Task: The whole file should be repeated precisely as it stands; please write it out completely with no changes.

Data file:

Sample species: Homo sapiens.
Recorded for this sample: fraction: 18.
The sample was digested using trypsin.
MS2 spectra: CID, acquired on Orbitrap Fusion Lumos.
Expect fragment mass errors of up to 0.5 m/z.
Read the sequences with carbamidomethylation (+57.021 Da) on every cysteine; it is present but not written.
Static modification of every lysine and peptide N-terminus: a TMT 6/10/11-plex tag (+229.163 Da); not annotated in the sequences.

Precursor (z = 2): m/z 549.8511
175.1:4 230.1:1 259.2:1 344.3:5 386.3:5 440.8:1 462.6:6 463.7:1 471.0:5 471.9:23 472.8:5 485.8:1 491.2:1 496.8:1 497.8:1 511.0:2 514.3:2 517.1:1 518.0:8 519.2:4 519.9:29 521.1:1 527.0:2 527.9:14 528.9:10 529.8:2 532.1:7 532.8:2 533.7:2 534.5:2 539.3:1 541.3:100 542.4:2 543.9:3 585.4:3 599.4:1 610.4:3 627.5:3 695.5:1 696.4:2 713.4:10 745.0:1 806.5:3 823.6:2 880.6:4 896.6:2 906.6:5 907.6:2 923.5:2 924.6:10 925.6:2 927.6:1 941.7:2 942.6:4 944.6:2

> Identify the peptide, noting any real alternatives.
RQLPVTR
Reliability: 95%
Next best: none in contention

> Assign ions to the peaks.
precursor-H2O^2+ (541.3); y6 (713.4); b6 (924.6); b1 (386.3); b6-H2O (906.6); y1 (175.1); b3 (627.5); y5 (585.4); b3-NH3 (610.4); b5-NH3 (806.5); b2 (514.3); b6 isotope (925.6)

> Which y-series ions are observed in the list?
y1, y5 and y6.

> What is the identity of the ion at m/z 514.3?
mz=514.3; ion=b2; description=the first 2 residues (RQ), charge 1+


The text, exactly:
Sample species: Homo sapiens.
Recorded for this sample: fraction: 18.
The sample was digested using trypsin.
MS2 spectra: CID, acquired on Orbitrap Fusion Lumos.
Expect fragment mass errors of up to 0.5 m/z.
Read the sequences with carbamidomethylation (+57.021 Da) on every cysteine; it is present but not written.
Static modification of every lysine and peptide N-terminus: a TMT 6/10/11-plex tag (+229.163 Da); not annotated in the sequences.

Precursor (z = 2): m/z 549.8511
175.1:4 230.1:1 259.2:1 344.3:5 386.3:5 440.8:1 462.6:6 463.7:1 471.0:5 471.9:23 472.8:5 485.8:1 491.2:1 496.8:1 497.8:1 511.0:2 514.3:2 517.1:1 518.0:8 519.2:4 519.9:29 521.1:1 527.0:2 527.9:14 528.9:10 529.8:2 532.1:7 532.8:2 533.7:2 534.5:2 539.3:1 541.3:100 542.4:2 543.9:3 585.4:3 599.4:1 610.4:3 627.5:3 695.5:1 696.4:2 713.4:10 745.0:1 806.5:3 823.6:2 880.6:4 896.6:2 906.6:5 907.6:2 923.5:2 924.6:10 925.6:2 927.6:1 941.7:2 942.6:4 944.6:2

> Identify the peptide, noting any real alternatives.
RQLPVTR
Reliability: 95%
Next best: none in contention

> Assign ions to the peaks.
precursor-H2O^2+ (541.3); y6 (713.4); b6 (924.6); b1 (386.3); b6-H2O (906.6); y1 (175.1); b3 (627.5); y5 (585.4); b3-NH3 (610.4); b5-NH3 (806.5); b2 (514.3); b6 isotope (925.6)

> Which y-series ions are observed in the list?
y1, y5 and y6.

> What is the identity of the ion at m/z 514.3?
mz=514.3; ion=b2; description=the first 2 residues (RQ), charge 1+